The DSS specifies a Digital Signature Algorithm (DSA) for use in
computing and verifying digital signatures.

Cryptographic Integrity and the DSS

The DSS is based on public key cryptography which makes use of two
keys: a public key and a private key. The two keys are mathematically
related, but the private key cannot be determined from the public key.
In a system implementing public key technology, each party has its own
public/private key pair. The public key can be known by anyone;
however, no one should be able to modify it. The private key is kept
secret. Its use should be controlled by its owner and it should be
protected against modification as well as disclosure.

The DSS defines a public key cryptographic system for generating and
verifying digital signatures. The private key is randomly generated.
Using this key and a mathematical process defined in the standard, the
public key is generated. The DSS is used with FIPS 180, Secure Hash
Standard (SHS), to generate and verify digital signatures. A proposed
revision to FIPS 180 will correct a technical flaw that made the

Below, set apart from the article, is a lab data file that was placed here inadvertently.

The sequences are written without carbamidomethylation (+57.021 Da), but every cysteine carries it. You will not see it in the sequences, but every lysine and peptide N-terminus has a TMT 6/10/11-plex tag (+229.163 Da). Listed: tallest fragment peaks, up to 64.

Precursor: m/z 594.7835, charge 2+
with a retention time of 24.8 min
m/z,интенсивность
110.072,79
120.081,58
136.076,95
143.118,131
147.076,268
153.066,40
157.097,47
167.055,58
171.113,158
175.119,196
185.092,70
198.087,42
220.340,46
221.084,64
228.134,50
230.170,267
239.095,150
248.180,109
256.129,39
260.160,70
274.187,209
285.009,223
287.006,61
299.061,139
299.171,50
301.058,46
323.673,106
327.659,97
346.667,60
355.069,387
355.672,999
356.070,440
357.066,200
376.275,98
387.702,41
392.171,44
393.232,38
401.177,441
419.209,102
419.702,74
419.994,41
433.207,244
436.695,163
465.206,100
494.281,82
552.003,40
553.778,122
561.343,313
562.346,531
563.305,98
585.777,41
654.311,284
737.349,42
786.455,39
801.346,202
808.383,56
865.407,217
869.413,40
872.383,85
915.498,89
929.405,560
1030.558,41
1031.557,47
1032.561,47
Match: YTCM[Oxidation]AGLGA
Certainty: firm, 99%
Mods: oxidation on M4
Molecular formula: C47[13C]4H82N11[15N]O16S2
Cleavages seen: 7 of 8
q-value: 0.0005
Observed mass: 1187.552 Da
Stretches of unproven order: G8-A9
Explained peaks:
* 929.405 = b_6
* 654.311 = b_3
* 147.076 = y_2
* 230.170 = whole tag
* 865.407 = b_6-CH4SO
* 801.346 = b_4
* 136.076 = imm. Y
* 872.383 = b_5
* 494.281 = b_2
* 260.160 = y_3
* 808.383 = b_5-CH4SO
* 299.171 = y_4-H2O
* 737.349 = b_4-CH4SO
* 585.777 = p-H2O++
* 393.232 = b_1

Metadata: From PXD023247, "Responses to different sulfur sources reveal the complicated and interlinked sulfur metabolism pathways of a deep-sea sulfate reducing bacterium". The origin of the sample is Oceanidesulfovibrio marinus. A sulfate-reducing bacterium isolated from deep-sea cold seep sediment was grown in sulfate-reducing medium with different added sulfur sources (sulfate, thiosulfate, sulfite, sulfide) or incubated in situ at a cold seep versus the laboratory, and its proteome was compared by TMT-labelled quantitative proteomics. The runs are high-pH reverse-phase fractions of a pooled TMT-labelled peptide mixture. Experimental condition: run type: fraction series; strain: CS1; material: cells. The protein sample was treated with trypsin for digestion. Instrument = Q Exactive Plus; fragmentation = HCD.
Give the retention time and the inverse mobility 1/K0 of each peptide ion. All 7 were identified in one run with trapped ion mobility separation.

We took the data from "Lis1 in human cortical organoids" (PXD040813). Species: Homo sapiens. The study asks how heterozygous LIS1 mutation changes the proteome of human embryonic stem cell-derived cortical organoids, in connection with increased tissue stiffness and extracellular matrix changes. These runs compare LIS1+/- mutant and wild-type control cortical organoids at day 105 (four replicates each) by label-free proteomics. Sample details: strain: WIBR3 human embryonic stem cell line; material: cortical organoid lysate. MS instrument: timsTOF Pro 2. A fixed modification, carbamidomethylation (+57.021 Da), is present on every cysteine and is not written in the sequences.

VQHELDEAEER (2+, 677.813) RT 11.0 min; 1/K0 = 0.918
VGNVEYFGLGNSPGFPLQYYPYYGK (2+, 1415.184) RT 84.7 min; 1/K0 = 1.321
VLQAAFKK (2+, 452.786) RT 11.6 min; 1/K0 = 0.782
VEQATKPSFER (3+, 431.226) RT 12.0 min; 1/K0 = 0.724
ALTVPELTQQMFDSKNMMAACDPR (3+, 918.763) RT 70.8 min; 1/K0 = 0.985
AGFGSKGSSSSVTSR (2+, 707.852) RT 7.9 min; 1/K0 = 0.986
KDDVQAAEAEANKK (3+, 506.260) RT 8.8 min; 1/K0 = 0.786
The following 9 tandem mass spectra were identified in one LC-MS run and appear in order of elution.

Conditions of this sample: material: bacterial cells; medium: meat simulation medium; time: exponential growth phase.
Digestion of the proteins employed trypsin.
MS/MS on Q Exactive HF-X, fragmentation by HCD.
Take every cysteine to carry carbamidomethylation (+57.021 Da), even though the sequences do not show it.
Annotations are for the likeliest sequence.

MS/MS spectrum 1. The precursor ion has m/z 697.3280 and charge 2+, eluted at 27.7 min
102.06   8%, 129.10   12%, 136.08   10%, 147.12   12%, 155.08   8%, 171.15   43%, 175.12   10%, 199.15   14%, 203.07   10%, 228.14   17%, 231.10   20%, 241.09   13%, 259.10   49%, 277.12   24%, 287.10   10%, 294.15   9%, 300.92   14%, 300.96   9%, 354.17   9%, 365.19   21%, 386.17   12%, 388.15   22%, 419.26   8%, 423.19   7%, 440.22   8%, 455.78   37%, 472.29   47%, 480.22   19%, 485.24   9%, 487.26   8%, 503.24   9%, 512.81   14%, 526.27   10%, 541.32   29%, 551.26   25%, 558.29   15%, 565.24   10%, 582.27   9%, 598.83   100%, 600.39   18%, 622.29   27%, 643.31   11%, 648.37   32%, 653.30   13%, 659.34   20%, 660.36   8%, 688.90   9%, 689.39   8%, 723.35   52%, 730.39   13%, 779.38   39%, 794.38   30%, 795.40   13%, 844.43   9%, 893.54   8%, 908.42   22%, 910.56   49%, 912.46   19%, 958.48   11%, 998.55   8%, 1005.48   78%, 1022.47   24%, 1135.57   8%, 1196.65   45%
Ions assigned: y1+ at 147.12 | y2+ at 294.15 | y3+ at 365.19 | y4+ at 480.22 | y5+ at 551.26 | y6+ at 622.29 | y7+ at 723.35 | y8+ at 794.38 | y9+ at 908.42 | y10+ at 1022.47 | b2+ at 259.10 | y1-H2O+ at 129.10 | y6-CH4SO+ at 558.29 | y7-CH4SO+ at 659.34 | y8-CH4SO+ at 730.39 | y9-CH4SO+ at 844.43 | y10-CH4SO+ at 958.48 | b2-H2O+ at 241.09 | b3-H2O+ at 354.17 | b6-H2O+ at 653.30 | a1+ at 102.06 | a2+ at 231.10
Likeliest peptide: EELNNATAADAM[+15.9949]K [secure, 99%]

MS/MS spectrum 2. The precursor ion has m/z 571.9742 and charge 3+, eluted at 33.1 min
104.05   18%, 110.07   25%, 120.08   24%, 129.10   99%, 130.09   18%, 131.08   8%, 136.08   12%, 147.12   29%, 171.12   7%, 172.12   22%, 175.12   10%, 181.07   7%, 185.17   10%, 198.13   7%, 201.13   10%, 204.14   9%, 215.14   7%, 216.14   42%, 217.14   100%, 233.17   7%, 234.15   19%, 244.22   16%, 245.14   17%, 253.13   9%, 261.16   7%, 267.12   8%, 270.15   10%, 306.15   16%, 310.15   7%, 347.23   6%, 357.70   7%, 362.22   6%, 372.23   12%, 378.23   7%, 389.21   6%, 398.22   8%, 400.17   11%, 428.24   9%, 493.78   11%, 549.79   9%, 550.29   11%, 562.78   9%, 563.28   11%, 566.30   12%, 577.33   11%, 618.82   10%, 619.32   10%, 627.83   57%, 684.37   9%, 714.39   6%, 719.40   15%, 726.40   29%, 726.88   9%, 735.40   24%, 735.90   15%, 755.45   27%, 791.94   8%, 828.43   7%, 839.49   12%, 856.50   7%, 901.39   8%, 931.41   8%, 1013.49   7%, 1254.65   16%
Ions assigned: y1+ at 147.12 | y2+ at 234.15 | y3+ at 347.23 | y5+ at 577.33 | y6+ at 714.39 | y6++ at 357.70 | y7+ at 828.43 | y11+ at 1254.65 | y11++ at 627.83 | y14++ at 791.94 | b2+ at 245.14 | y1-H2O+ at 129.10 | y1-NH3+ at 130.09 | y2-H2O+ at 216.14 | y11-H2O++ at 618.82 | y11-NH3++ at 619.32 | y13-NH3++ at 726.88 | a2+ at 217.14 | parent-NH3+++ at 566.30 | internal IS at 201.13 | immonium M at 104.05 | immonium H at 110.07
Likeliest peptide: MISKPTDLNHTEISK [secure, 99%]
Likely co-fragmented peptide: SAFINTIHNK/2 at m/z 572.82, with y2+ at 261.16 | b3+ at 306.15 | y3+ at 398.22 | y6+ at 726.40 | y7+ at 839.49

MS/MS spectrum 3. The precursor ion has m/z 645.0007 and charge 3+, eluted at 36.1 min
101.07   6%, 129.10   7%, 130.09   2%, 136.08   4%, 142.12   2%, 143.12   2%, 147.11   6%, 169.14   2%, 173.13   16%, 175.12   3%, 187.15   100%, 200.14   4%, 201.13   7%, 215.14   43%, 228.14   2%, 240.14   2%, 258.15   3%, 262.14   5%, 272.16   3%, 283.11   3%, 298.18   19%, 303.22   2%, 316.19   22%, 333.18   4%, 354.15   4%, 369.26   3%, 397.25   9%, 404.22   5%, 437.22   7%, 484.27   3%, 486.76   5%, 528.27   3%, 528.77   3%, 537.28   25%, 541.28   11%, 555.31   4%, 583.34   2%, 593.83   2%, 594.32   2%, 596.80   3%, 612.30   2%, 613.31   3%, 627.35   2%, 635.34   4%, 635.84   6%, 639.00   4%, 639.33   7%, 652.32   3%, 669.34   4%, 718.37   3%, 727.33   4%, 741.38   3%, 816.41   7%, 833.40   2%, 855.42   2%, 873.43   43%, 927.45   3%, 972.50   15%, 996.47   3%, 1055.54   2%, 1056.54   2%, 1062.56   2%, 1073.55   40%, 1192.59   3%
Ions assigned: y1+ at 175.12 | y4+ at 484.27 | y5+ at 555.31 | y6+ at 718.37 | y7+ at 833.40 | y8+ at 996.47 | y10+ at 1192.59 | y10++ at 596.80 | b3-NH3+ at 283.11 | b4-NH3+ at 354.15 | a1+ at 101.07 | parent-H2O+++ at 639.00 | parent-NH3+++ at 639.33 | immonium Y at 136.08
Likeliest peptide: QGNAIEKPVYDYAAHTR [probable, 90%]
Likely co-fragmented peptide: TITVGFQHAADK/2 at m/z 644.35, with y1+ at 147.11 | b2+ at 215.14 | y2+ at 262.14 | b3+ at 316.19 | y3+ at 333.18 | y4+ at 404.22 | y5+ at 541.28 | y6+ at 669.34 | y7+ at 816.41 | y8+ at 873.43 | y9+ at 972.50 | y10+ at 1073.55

standard less secure than had been thought. The algorithm is still
reliable as a security mechanism but the correction will return the
SHS to the original level of security.

To generate a signature on a message, the owner of the private key
first applies the Secure Hash Algorithm (SHA), as defined in the SHS,
to the message. This action results in a condensed representation of
the message known as a message digest. The owner of the private key
then applies the private key to the message digest using the
mathematical techniques specified in the DSA to produce a digital
signature. Any party with access to the public key, message, and
signature can verify the signature using the DSA. Public keys are
assumed to be known to the public in general. If the signature